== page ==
Any project that sets it philosophy as a beacon of truth needs to be impeccable itself where facts are concerned.
The whole thing is childish nonsense.

hercules washington said,
11.06.09 at 1:10 am · In every sphere in life there are cons. Though there are many cons in the religious field it does not follow that it is all a con.
So for those who suggest that, you are hopelessly naive.

I am not a Gurdjieff follower of any shape, but I can tell you that George Gurdjieff was a great soul. His own work here was unusual for reasons particular to him but often real teachers like G. can provoke extreme reactions in people. These reactions are desperate attempts of the false ego to preserve itself. Though of course it doesn’t feel like to to the one experiencing it.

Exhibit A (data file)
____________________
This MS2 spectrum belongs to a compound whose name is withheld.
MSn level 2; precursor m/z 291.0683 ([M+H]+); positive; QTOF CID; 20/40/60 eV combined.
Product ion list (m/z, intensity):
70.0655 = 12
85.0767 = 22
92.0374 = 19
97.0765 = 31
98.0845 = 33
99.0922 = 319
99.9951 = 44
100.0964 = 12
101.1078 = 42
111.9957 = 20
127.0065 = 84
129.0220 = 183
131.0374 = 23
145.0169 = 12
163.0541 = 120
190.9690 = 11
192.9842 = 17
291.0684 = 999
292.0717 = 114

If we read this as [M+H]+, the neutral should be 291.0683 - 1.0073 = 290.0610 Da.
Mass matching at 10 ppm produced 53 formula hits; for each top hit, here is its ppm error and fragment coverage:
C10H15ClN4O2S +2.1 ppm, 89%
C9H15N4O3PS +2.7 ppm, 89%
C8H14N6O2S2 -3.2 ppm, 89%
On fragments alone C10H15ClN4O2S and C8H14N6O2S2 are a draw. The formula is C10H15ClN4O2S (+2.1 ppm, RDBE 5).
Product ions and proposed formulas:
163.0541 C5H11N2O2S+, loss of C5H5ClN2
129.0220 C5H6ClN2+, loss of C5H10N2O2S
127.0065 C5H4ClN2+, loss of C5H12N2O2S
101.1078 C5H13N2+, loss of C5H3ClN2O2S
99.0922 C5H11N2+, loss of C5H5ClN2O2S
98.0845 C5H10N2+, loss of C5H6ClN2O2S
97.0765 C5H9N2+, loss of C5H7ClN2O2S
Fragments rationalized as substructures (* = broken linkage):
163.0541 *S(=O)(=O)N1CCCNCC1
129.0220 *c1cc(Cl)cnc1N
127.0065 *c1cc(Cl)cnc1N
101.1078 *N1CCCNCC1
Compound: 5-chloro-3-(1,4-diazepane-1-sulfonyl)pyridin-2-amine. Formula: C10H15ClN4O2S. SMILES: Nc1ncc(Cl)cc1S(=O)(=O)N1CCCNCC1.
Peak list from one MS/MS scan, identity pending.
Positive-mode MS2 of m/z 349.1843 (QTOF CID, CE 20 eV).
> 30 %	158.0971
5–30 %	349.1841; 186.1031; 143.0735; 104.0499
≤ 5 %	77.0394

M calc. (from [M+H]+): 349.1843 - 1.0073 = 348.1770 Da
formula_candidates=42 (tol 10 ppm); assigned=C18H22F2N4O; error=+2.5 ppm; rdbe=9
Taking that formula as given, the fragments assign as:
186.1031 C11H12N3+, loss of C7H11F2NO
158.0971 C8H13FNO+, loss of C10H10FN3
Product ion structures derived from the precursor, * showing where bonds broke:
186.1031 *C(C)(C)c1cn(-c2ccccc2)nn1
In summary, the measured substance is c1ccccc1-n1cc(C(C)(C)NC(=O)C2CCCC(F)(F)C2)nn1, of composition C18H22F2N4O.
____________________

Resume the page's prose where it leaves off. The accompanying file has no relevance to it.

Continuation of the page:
If you have that experience and get stuck there then it means you are not ready to progress at that point.

Broadly speaking, among sincere aspirants, there is universal respect for Gurdjieff.

Finding yourself in a small clique declaring that it is all evil leaves you in that position………….a minority crank. It’s not my intention to offend. I am being direct, this is how the normal person will see it. Like the various other misguided cranks out there – the 9/11 conspiracy, the moon landings were a hoax etc.
There are many such. As there are many mad sects.

I will finish here shortly. I iterate, you have completely failed to understand the matter.